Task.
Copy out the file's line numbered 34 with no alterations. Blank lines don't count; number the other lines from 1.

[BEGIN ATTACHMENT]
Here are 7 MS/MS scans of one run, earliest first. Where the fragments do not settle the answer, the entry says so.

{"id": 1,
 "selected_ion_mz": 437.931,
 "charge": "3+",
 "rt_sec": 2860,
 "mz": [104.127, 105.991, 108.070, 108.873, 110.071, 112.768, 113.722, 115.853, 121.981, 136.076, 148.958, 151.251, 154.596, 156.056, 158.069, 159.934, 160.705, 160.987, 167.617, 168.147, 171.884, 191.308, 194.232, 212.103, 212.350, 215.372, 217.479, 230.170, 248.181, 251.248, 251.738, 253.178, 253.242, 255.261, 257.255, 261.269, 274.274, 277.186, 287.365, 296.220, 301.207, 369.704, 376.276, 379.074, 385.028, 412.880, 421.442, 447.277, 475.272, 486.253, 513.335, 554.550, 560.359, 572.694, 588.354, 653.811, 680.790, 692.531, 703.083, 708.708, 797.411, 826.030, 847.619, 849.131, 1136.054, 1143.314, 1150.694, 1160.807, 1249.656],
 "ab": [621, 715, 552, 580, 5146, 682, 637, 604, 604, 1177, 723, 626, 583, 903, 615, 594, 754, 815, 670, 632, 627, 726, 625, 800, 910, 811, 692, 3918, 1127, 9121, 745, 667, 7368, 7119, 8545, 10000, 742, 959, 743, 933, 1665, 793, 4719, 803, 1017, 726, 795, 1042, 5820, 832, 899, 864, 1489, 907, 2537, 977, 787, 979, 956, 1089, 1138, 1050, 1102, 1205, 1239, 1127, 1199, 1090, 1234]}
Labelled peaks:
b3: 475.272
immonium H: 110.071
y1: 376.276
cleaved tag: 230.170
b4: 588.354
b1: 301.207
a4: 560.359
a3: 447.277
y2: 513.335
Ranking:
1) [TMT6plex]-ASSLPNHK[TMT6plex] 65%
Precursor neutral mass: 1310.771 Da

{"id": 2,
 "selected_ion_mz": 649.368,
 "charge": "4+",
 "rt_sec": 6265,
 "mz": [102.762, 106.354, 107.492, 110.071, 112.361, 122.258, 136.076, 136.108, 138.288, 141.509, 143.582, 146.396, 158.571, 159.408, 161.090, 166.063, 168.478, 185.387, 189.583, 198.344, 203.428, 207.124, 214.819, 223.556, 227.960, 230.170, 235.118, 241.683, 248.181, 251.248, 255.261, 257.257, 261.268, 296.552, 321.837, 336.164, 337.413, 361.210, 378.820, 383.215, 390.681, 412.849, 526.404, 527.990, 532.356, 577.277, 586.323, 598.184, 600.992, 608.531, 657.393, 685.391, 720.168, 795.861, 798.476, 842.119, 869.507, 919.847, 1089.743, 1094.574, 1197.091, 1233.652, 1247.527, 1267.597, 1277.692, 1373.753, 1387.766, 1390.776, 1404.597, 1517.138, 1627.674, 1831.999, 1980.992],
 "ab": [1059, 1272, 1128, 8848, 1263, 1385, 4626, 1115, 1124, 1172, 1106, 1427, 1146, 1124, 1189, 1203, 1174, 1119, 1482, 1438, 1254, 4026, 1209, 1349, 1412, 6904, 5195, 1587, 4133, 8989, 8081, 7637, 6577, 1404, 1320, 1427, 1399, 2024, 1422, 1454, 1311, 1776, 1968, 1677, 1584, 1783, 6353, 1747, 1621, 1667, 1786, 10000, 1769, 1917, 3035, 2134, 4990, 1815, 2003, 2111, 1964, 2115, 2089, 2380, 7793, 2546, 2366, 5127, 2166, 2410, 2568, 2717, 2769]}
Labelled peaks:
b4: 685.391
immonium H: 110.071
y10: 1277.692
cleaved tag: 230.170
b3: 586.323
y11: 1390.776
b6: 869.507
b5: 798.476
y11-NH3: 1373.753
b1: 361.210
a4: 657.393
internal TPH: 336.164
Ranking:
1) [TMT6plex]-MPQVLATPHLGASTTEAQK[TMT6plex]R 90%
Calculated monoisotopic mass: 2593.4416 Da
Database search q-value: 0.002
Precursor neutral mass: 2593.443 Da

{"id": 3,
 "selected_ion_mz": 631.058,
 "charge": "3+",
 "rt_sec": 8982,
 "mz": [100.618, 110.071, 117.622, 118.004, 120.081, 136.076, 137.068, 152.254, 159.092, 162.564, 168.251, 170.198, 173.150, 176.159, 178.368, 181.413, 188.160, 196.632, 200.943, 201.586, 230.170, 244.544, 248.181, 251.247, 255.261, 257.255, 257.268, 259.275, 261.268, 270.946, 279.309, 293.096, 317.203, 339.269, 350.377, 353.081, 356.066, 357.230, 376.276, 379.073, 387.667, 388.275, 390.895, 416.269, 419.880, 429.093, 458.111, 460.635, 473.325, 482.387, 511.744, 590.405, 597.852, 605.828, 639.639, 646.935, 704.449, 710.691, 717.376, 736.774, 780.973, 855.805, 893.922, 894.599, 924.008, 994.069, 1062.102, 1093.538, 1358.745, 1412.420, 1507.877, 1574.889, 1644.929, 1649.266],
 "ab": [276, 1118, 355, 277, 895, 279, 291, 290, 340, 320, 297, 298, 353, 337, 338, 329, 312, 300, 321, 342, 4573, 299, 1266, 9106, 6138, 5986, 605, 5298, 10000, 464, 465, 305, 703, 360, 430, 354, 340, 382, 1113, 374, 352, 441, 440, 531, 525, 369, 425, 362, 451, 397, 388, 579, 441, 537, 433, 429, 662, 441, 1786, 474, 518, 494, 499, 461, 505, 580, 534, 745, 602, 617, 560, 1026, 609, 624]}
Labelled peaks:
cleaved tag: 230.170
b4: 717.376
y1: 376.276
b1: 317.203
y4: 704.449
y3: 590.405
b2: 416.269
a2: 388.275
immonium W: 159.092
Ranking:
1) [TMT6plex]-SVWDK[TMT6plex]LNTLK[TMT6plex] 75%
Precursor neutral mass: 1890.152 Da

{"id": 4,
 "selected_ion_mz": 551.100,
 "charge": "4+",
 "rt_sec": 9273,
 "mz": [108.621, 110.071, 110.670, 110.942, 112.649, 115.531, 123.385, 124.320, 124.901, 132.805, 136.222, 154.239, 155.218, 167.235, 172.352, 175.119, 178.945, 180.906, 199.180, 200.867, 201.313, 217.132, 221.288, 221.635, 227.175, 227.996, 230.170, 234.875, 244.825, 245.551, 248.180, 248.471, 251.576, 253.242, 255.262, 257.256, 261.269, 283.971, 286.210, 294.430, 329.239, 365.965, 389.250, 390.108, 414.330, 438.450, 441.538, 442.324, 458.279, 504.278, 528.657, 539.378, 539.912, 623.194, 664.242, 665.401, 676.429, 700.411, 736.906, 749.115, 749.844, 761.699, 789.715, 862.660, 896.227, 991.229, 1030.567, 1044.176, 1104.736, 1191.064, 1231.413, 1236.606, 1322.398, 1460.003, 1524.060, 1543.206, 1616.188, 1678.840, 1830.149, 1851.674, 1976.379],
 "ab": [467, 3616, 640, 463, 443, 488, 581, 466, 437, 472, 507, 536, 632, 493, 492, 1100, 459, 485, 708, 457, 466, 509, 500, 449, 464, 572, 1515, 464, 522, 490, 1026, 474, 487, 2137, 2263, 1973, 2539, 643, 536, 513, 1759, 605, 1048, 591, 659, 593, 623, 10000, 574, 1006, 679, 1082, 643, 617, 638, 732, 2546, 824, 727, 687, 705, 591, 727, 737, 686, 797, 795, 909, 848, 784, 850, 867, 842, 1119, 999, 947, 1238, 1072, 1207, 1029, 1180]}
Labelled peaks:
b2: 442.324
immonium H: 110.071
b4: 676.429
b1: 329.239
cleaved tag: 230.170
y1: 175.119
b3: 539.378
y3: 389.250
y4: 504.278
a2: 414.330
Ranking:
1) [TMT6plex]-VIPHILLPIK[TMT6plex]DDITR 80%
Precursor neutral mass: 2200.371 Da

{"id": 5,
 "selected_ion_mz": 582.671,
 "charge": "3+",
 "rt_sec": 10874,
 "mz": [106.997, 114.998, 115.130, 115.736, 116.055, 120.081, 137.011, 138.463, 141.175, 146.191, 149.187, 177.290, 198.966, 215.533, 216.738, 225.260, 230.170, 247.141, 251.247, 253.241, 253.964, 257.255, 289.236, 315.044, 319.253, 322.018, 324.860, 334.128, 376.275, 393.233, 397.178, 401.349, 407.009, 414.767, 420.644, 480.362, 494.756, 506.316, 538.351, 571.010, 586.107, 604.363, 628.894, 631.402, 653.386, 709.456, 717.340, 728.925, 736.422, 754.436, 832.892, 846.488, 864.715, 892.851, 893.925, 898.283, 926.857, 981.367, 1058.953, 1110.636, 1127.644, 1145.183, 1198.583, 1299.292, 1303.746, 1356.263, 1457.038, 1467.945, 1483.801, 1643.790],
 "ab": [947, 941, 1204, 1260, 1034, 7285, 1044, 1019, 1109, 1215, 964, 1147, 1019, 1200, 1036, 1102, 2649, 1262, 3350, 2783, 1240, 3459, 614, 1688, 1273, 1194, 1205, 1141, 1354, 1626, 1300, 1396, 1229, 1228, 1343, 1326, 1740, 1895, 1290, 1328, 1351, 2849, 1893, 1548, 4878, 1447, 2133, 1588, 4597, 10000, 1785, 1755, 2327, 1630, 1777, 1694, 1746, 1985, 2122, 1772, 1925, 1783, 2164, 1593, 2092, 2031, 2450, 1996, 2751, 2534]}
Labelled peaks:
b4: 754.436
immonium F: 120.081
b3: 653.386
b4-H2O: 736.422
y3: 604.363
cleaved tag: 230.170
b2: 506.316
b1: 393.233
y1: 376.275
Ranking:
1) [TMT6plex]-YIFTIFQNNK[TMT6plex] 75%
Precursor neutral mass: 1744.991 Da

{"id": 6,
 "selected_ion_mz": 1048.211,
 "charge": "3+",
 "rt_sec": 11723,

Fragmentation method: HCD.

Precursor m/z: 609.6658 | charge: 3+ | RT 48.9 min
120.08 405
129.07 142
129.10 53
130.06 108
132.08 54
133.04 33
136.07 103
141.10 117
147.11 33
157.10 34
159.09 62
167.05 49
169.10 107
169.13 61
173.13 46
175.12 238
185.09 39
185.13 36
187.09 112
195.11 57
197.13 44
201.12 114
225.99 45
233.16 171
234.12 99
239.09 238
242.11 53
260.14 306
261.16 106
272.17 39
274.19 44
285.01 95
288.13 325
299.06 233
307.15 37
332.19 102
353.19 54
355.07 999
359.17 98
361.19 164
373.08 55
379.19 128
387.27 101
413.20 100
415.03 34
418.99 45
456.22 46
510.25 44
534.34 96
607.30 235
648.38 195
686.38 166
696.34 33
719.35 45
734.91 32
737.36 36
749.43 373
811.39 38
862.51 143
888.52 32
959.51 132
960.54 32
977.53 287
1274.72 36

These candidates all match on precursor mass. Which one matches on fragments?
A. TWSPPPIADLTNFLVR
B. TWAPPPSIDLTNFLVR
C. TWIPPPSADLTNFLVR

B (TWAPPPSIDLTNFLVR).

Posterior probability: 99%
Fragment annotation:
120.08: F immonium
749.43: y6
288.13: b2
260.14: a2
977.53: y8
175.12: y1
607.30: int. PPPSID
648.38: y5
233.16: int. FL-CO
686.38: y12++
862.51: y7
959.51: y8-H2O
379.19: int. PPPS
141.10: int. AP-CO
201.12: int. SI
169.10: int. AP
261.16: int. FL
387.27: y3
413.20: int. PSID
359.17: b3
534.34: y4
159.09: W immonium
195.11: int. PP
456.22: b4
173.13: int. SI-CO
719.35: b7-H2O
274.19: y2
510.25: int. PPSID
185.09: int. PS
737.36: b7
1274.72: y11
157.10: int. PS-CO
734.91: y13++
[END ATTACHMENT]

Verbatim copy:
b6: 869.507